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ENGLAND

Whitby

When Dracula Came to Whitby Little has changed since the count’s 19th-century visit
 

ENGLAND

Whitby

 
 

SPAIN

Cádiz

 
 

MEXICO

Acapulco

 
 

CURAÇAO

Willemstad

 
 

AUSTRALIA

Port Arthur, TAS

 
 

GUIDE LIGHTS

Tips from the smartest guidebooks

 

CANADA

L’Anse aux Meadows, NL

 

L’Anse aux Meadows

Where the Vikings built North America’s first European settlement in A.D. 1000

Lonely Planet Canada, 14th edition

CHRISTOPHER Columbus’s status as the first European to find North America has long been disputed—fishing fleets from various parts of the Old World may have known about it centuries earlier, for example—but the first proof of European New World settlement didn’t come until the 1960s when archaeologists found a small cloak pin and the outlines of sod houses at L’Anse aux Meadows on the northernmost tip of Newfoundland.

“Norse folklore had mentioned a site called ‘Vinland’ for centuries,” says the 14th edition of Lonely Planet Canada, and here it was: in A.D. 1000, led by Leif Erickson, Vikings had sailed from Scandinavia and landed at L’Anse aux Meadows, where “they settled, constructed houses, fed themselves and even smelted iron out of the bog to forge nails… Archaeologists now believe the site was a base camp and that Vikings ranged much further along the coast.”

L’Anse aux Meadows is now both a Canadian national historic site (www.pc.gc.ca/lanseauxmeadows) and a UNESCO World Heritage site. “Visitors can see the remains of [the Vikings’] waterside settlement: eight wood-and-sod buildings, now just vague outlines in the spongy ground, plus three replica buildings inhabited by costumed docents.”

The guidebook says to “allow two or three hours to walk around and absorb the ambience.” It admits that “visiting a bog in the middle of nowhere and staring at the spot where a couple of old sod houses once stood” may seem dull, “but somehow this site, lying in a forlorn sweep of land, turns out to be one of Newfoundland’s most stirring attractions.”

The guidebook recommends the site’s interpretive centre and the three kilometres of trails leading from it.

 

www.lonelyplanet.com

 
 

FRANCE

Richerenches

 

ITALY

Paestum

 

GREECE

Kamariotissa

 

UNITED STATES

Charlottesville, VA

 
 

NOTA BENE

A heads-up of what’s new and what’s coming

 
 

AUSTRIA

Vienna

 
23 November 2020
 

Beethoven’s 250th Birthday

 

Many planned events delayed, cancelled; go visit his homes instead

 

LUDWIG VAN Beethoven was supposed to have quite the 250th birthday party in 2020. Internationally, major events were scheduled as far from his hometown as Japan. Marin Alsop, music director of the symphony orchestras in Baltimore and Sao Paulo, had intended to conduct his Ninth Symphony in New Zealand, the United States, Brazil, England, Austria, Australia and South Africa. In Bonn, Germany, where Beethoven was born (baptized 17 December 1770), a year-long programme of 300 concerts, exhibitions, dance and theatre performances was planned. Vienna, where the composer spent most of his career, had a similarly impressive calendar set, including three staged versions of his opera Fidelio and special shows at the National Library, Leopold Museum and House of Music.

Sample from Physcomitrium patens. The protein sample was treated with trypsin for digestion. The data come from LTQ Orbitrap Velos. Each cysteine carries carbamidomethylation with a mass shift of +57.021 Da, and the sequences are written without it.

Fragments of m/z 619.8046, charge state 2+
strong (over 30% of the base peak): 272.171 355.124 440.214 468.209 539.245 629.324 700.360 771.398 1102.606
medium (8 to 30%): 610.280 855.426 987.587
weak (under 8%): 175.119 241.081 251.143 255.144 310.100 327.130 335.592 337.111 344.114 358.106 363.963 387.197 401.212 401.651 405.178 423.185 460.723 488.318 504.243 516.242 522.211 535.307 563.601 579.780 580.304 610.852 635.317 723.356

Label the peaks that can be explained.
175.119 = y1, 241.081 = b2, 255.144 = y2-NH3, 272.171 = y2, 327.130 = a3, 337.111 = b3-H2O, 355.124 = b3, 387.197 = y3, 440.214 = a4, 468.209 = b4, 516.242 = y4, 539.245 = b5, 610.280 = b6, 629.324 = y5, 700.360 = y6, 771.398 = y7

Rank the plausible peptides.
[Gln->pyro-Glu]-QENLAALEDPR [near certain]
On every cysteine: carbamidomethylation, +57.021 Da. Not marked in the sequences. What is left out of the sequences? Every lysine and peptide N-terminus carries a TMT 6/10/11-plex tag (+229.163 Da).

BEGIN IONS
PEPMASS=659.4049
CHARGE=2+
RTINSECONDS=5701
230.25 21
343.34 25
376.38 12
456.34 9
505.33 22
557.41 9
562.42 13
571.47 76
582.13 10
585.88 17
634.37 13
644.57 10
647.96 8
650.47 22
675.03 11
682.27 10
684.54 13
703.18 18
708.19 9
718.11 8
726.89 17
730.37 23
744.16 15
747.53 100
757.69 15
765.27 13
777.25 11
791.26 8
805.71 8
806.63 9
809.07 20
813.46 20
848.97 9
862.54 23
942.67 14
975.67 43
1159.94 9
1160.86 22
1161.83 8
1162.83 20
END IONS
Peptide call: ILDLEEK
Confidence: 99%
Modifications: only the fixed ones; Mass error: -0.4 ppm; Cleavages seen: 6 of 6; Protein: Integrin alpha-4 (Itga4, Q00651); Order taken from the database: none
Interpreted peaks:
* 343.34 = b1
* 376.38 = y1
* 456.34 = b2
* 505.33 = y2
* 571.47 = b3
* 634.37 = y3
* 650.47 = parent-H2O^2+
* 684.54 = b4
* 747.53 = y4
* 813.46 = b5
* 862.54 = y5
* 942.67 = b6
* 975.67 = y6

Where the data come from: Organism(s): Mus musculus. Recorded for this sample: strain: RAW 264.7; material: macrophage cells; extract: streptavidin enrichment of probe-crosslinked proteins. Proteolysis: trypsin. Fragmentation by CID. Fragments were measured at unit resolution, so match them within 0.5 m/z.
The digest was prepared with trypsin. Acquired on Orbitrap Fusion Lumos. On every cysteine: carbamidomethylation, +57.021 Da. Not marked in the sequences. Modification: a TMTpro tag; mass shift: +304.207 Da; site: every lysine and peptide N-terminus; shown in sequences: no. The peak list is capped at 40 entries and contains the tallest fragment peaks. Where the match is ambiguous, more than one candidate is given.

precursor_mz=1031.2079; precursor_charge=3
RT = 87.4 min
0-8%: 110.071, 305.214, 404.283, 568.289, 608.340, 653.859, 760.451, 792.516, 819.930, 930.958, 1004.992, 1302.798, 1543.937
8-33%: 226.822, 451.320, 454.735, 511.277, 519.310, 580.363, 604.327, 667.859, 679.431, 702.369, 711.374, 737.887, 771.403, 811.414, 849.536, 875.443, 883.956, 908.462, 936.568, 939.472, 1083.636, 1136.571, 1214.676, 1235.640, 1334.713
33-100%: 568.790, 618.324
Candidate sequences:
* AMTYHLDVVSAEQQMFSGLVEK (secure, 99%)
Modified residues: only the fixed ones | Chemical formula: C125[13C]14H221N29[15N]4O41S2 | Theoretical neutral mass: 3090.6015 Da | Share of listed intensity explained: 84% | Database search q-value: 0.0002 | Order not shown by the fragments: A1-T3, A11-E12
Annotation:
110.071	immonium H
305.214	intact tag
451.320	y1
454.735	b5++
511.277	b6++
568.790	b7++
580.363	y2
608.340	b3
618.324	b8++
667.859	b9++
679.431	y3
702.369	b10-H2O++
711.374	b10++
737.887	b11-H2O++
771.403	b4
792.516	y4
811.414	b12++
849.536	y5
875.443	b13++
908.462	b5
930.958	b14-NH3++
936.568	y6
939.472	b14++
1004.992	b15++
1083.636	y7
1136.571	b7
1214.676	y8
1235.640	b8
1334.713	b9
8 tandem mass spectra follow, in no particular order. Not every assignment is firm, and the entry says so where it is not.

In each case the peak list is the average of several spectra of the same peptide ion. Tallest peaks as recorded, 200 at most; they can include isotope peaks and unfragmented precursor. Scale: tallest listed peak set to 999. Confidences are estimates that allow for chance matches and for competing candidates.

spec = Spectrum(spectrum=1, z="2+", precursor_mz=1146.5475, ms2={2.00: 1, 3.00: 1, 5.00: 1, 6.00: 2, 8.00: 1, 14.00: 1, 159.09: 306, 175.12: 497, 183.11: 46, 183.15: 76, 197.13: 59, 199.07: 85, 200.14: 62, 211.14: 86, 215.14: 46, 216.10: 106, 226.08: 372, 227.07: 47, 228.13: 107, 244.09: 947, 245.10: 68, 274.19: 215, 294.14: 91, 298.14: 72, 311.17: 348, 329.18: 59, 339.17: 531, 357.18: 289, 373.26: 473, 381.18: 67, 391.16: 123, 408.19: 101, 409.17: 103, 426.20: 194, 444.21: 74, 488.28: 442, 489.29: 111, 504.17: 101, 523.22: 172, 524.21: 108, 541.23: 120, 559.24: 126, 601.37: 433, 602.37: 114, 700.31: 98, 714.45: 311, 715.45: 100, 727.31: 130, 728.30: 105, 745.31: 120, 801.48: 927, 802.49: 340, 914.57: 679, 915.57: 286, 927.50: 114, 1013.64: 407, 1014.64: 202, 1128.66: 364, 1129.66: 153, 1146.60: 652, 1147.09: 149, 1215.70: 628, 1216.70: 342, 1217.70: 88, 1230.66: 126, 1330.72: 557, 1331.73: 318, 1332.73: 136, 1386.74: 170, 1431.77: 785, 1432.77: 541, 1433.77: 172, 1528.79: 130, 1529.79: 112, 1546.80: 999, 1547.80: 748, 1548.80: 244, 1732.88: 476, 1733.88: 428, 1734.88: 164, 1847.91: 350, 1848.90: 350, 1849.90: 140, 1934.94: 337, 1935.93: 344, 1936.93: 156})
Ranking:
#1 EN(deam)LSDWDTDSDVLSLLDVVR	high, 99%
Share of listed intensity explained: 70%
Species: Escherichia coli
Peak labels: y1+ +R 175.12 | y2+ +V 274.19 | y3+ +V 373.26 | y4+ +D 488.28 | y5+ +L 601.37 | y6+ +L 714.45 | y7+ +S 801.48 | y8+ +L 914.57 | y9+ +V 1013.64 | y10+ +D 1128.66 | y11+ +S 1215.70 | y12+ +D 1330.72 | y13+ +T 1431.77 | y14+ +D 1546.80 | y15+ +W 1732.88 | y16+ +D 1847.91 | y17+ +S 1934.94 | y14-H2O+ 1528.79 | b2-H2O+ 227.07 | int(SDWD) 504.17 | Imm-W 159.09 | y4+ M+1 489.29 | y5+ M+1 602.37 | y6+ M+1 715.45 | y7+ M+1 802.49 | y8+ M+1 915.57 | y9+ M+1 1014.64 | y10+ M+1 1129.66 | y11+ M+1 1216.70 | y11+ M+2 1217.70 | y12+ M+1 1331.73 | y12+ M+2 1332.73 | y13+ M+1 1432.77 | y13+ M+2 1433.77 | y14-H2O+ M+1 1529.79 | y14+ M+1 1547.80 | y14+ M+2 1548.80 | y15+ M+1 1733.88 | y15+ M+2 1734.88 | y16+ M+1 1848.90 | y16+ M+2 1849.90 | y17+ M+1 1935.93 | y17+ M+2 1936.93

PERU

Cusco

 
16 November 2020
 

Machu Picchu Again Welcoming Visitors

 

Peru has reopened several Inca sites including its most popular, Machu Picchu

 

MACHU PICCHU, Peru’s most popular tourist destination, reopened 1 November 2020 after an eight-month shutdown due to covid-19. Used to receiving 1.5 million visitors a year, it has had its capacity reduced by 70 per cent to accommodate physical-distancing rules, limiting the number of daily sightseers to just 675, and no groups larger than eight. Everyone must have their temperature taken before entering and wear a mask throughout their visit.

 

SWITZERLAND

Montreux

 
15 November 2020
 

Secret Swiss Fortification Opens to the Public

 

Fort de Chillon, opposite 12th-century Château de Chillon, was part of WWII defences

 

FROM THE END of November 2020 the Swiss will open the defences carved into the rock opposite the 12th-century Château de Chillon during the Second World War. The tunnels and caverns were part of the “national redoubt,” a series of fortifications begun in the 1880s to defend Switzerland by denying an invader access to the country by controlling its mountain passes. The Fort de Chillon works were constructed in 1941-2, when the country was surrounded by Axis powers, as the system’s western gateway. It had a garrison of more than 100 soldiers.

 

ENGLAND

London

 
23 October 2020
 

Praise for Artemisia Gentileschi Exhibition

 

National Gallery’s first major show since covid-19 struck gets rave reviews

 

THE FIRST MAJOR exhibition at London’s National Gallery since covid-19 struck in March 2020 has opened to five-star reviews from the Telegraph, the Times, the Guardian, the Evening Standard and the BBC.

 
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